Update on J&K Flood Relief

Dear Friends,

Greetings from all of us at AMAN Trust and Sadhbhavna Trust (SBT)!

On behalf of the community with whom we are working in Kashmir; the AMAN Trust and SBT we once again thank you for for your support and solidarity for the relief and rehabilitation work that we initiated in Kashmir on 17th September.

This is the second update we are sharing with you. You may recall the first update was sent on 30th September.

We would like to acknowledge and thank the Tata Group for providing financial support for travel of doctors, community kitchen and hygiene kits and quilts. A team of doctors from the Tata Group also joined the group of doctors from St Johns Medical Hospital Bangalore and AMAN doctors in extending the medical camps to areas of Srinagar town.  

Here is a brief update on the activities undertaken until now.


Lest we forget

By Kausiki Sarma

The killing of five civilians at the hands of the Border Security Force in Ramban and their burial makes us recall the conversation we had with Habibullah Khan, the 80 year old caretaker of the more than two decades old Martyr's graveyard, located next to the Idgah in the heart of Srinagar. The graveyard, which holds almost 1500 burials, had its first burial in the early 1990's when militancy was at its peak. Carved in marble, at the entrance gate, are the lines, “Lest you forget we have given our “ today” for “tomorrow” of yours,” reminding visitors and passersby of the sacrifices made by those who lost their lives fighting for the cause of Kashmir.

Grave digging was not a profession which was passed on to Habibullah by his forefathers. This tall, lanky and bearded man was once an ordinary shopkeeper who took up the responsibility to look after the graveyard when he, like hundreds of others in the Kashmir valley, was affected by the everyday violence in the Kashmir valley.

By Kausiki Sarma


He recalls frequent encounters between Indian security forces and militants, leading to numerous deaths, torture and many human rights violations.

For Habibullah, becoming the caretaker of the graveyard was his way of giving back to society, his contribution to the struggle being waged by his fellow “freedom fighters” and his way of showing solidarity with the cause of Kashmir.


Report on AMAN Health Care Centre, Baramulla, J&K

The AMAN Health Care Centre, now being supported Charities Aid Foundation has been running in the village of Matipora in Baramulla district, Jammu and Kashmir since, 2003. It broad objectives are:

  • Providing health care and laboratory facilities to people of 20 villages of Baramulla district
  • Run preventive awareness campaigns on reproductive health and child care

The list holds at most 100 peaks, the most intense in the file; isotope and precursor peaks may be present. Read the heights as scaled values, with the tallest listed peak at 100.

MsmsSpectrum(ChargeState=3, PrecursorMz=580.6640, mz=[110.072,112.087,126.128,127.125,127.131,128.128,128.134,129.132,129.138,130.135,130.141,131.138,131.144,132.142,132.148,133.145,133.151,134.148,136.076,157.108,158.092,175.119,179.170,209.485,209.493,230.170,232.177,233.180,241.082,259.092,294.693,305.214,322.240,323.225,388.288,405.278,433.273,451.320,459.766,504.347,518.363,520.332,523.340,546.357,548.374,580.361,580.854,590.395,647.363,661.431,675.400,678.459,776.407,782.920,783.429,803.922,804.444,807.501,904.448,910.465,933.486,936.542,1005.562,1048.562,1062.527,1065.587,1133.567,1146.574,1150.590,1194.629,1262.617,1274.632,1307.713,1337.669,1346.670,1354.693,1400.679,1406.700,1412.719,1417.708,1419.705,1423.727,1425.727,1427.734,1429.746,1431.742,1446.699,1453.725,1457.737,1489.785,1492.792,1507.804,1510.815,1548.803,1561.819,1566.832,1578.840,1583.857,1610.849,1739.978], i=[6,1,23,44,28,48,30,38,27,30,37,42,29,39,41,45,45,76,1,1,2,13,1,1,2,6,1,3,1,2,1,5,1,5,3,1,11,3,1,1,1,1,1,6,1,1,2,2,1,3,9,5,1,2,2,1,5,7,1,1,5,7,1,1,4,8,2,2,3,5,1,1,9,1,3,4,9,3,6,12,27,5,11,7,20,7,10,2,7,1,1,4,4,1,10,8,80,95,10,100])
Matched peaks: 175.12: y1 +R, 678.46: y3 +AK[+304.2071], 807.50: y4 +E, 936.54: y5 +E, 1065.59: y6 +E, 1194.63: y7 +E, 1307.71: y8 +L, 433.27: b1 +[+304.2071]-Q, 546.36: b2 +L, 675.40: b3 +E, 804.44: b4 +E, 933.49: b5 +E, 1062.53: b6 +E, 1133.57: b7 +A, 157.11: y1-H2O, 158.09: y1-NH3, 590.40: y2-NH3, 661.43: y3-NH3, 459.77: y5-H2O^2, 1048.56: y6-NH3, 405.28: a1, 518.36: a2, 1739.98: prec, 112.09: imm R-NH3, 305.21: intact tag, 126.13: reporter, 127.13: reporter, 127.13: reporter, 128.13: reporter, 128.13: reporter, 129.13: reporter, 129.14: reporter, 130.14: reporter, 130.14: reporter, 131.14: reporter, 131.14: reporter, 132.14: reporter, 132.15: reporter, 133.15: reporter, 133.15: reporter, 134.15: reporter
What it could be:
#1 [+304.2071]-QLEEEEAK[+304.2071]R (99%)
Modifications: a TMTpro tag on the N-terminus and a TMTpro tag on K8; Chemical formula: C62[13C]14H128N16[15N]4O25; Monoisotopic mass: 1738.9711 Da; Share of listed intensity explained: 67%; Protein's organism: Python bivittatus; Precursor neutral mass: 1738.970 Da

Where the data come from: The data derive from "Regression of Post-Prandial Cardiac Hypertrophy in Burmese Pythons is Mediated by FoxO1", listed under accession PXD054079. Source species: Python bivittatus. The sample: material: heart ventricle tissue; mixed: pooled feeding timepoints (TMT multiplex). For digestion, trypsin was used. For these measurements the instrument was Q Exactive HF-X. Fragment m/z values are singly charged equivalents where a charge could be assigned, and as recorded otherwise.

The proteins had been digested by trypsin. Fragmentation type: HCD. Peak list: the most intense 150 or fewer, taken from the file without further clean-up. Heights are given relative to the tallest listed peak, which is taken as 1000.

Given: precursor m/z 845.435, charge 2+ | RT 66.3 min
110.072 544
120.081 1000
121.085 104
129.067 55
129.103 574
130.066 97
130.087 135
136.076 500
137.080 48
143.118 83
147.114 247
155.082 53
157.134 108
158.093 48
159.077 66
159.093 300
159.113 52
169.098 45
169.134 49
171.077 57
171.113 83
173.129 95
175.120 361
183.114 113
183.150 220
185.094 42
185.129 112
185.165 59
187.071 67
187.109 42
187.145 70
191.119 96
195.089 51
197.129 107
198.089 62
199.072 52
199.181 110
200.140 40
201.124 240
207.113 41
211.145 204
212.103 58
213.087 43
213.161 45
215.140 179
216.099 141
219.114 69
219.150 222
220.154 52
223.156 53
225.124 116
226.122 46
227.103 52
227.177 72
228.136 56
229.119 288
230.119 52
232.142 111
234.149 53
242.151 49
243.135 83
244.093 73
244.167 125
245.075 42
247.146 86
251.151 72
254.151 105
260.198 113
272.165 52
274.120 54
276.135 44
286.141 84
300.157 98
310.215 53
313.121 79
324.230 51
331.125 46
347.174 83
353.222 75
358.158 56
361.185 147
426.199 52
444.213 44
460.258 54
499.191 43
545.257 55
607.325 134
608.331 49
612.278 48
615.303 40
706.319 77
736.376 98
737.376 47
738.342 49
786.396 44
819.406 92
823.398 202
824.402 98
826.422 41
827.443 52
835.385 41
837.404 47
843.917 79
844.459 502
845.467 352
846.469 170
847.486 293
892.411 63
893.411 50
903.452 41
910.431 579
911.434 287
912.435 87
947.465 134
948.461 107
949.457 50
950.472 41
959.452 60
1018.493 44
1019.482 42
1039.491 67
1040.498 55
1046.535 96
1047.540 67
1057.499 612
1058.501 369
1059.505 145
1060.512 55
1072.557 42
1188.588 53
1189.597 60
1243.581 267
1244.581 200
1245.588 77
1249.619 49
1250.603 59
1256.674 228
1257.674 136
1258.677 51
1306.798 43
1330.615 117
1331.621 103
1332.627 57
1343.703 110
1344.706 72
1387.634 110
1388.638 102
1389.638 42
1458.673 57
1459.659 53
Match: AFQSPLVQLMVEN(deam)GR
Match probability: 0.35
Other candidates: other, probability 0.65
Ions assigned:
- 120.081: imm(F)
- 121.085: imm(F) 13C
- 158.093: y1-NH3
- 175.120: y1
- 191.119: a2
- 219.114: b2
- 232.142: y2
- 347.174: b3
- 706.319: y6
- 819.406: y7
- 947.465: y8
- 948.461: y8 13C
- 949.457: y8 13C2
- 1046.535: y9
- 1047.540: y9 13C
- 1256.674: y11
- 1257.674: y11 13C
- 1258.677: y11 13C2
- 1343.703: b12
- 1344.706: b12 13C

• Advocacy on government health care schemes like NRHM reach beneficiaries and properly implemented

This is a six monthly report, on its activities from 1st February to 31st July 2012.


AMAN Health Camps in J&K

AMAN trust conducted a TB awareness camp in the village Mattipora in the Baramulla district of J&K on the 15th July. The camp is part of a year long awareness campaign on TB prevention. The programme is being conducted in collaboration with the Government t of J&K and Voluntary Health Association of India (VHAI). Nearly twenty participants attended the camp. They included Asha workers, village Sarpanch, ICDS workers and village elders. AMAN will conducted four more such camps in the coming months. For more information on the programme, write to us.

See our photos section for pics.


Health Centre, Bara Mulla, J&K

AMAN, with assistance from the Charities Aid Foundation has been conducting it activities at its Community Based Health Care in a remote village of Mattipora in Baramulla district since February 2012. The project has seen active participation of the local community in not only mobilising people of the district to take part in the programme but also in providing voluntary labour and services in running the centre. The Centre is the only quality medical facility for 20 surrounding villages.

The highest number of patients range from the age group of 20-50 with 60 per cent of the patients being women. In the last three and a half months the centre treated almost 1000 persons and has conducted carried out 50 laboratory tests during the same period. Approximately, 44% of the patients came from Matipora while other patieents come from  villages as far as Habang Tango, Tangnarg, Nowpara and Magam. Presently the centre is housed in a five room building.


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